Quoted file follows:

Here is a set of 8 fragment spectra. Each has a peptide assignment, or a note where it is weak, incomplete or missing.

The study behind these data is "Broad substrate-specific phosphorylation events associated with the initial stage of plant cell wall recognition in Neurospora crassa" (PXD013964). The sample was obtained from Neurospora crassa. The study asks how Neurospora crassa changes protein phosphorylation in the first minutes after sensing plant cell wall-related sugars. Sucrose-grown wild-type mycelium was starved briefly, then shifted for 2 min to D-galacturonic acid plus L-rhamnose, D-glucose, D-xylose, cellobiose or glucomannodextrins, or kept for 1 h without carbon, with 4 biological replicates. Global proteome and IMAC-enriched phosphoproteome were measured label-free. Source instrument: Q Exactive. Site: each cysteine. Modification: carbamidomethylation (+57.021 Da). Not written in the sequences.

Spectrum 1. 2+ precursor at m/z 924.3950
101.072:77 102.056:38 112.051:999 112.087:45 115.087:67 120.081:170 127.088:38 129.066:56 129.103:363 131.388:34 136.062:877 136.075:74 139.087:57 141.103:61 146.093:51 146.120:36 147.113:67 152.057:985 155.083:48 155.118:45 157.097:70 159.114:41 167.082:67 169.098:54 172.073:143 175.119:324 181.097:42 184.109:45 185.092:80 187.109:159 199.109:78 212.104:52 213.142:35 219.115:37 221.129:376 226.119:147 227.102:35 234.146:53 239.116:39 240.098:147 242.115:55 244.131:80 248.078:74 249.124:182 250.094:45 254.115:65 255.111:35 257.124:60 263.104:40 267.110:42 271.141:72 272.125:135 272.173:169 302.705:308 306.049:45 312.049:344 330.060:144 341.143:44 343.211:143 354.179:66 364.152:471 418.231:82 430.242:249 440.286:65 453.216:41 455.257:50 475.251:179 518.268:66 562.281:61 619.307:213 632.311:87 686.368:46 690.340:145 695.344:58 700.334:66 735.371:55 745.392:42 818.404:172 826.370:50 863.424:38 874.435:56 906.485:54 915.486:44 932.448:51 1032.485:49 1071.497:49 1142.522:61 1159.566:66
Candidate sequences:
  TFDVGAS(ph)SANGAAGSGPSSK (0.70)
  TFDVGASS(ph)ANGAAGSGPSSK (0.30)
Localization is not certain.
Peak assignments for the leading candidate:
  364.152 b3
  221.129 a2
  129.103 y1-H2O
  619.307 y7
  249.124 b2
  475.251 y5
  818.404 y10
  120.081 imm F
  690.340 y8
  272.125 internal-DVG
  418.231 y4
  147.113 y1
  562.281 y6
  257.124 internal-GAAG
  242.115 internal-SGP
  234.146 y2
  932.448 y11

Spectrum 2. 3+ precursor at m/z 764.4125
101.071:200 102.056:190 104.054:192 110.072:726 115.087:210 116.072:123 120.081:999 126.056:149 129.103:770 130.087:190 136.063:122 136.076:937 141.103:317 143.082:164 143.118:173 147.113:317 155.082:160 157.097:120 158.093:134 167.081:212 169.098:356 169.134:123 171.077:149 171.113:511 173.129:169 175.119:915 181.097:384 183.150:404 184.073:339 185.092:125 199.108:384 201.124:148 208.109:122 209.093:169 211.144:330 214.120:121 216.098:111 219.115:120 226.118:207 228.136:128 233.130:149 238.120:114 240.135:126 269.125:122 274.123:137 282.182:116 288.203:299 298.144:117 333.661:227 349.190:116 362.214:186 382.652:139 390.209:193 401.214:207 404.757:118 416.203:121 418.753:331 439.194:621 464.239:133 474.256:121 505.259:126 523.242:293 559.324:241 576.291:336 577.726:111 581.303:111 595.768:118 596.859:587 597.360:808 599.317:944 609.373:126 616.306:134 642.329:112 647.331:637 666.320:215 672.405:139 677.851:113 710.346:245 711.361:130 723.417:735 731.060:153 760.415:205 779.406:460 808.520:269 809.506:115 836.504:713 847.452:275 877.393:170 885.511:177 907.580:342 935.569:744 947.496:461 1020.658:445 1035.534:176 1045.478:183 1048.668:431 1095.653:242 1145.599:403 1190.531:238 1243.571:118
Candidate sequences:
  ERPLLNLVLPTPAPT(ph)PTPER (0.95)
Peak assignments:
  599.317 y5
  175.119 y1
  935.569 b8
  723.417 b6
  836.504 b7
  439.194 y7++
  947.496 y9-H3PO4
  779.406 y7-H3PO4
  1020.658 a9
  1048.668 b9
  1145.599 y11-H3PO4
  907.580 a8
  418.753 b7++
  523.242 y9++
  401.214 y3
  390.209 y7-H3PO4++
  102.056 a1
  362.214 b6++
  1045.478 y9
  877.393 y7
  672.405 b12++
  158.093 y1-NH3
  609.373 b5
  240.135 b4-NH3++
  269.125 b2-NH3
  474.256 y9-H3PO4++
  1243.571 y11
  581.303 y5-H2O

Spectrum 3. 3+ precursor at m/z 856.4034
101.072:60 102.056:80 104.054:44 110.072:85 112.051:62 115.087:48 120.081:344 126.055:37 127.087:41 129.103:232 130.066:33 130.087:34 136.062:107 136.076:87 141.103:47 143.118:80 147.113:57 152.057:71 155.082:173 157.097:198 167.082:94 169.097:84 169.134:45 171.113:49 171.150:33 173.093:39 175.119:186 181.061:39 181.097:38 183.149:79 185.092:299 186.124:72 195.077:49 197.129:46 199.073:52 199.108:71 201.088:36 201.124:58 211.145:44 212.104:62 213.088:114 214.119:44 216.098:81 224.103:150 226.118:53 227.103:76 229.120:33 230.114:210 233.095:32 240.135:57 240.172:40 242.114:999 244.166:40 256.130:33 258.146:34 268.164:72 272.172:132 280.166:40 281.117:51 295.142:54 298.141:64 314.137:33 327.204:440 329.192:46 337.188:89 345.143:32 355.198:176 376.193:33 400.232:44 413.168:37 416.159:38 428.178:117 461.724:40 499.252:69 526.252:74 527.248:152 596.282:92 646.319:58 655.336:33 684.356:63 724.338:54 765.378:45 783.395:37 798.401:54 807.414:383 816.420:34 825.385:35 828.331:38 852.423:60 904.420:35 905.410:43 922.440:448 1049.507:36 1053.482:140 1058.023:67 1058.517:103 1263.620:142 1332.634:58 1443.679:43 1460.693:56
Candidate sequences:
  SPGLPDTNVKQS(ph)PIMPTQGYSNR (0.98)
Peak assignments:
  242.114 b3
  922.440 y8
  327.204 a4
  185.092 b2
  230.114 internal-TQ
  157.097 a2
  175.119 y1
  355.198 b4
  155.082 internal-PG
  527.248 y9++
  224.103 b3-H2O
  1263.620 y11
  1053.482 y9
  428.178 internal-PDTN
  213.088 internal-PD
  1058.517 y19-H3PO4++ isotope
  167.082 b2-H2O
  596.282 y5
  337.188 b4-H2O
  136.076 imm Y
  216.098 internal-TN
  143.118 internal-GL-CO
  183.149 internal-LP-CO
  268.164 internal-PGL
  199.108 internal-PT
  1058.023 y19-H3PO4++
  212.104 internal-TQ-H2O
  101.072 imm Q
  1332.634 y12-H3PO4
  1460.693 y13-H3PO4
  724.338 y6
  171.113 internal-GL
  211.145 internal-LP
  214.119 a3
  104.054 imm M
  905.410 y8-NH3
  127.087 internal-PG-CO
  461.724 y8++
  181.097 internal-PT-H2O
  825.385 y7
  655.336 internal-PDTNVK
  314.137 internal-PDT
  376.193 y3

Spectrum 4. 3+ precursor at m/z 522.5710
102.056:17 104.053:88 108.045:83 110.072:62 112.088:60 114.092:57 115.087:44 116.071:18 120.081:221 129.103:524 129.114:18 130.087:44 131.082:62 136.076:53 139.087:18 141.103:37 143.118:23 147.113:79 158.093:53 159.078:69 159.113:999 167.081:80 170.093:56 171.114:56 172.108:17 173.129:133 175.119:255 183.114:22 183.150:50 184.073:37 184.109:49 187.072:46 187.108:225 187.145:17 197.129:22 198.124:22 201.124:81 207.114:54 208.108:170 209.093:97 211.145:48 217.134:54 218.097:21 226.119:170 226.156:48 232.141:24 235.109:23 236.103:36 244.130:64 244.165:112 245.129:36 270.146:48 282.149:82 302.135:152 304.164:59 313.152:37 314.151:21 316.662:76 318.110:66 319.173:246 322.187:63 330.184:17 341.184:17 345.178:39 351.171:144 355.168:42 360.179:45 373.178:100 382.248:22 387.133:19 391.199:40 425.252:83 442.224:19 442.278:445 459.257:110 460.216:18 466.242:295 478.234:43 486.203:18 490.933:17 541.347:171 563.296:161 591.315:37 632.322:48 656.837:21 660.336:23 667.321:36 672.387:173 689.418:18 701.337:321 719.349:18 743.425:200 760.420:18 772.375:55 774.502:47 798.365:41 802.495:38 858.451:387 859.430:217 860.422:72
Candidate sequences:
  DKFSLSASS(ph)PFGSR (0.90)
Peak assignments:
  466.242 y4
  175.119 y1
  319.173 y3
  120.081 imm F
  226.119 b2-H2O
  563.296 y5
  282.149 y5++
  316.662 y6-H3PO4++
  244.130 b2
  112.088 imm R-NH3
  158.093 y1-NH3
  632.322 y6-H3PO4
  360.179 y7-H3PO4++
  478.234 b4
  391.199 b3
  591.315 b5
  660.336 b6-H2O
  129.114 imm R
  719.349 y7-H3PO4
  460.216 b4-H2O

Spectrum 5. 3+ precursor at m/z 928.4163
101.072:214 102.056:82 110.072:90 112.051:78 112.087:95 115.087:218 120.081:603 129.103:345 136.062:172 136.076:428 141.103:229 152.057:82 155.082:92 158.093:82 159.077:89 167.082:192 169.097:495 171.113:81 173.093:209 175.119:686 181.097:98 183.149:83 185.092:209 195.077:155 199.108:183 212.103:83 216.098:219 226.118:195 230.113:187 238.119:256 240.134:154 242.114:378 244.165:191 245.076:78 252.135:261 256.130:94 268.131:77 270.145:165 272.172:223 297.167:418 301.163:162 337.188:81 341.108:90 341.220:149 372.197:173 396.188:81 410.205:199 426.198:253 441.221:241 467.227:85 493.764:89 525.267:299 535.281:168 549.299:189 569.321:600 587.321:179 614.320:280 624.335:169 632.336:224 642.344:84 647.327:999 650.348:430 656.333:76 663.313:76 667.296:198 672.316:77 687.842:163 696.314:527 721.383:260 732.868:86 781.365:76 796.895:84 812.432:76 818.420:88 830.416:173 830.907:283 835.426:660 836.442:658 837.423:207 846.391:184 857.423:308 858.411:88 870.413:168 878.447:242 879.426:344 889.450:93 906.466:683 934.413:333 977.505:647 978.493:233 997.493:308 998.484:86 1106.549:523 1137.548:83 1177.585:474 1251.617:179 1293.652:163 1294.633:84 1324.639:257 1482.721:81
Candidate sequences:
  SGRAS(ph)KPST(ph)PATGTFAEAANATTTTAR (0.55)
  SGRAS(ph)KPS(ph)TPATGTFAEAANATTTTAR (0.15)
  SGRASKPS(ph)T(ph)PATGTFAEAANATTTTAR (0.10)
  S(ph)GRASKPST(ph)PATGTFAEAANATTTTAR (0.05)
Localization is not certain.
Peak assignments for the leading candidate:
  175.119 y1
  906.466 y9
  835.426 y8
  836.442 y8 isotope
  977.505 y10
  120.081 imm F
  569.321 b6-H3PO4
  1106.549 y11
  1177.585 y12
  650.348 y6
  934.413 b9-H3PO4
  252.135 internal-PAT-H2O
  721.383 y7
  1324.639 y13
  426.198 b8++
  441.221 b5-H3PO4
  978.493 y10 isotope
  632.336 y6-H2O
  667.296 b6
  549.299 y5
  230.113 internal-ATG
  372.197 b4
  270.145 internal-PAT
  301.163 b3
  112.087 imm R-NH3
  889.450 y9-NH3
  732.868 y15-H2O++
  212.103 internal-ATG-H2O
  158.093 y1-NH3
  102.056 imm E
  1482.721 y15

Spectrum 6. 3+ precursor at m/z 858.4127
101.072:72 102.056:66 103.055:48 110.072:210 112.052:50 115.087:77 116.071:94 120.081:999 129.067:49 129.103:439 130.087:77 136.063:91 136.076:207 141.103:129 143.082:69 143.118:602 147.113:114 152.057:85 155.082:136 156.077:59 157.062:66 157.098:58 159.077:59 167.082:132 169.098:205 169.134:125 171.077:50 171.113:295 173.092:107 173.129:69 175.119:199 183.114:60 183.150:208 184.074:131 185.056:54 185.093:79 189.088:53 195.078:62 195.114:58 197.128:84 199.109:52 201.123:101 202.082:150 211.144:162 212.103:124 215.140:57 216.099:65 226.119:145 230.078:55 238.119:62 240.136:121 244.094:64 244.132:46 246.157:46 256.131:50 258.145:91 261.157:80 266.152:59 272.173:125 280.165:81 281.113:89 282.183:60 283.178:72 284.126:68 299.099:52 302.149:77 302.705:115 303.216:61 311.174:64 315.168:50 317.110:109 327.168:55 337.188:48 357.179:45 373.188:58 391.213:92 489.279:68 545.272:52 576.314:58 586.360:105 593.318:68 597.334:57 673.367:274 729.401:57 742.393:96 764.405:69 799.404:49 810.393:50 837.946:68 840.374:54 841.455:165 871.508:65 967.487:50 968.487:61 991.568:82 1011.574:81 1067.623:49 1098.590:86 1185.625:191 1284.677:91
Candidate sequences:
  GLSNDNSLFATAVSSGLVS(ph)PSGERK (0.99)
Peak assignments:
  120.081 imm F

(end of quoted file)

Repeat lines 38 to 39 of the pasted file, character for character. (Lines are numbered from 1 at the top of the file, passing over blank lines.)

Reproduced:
  947.496 y9-H3PO4
  779.406 y7-H3PO4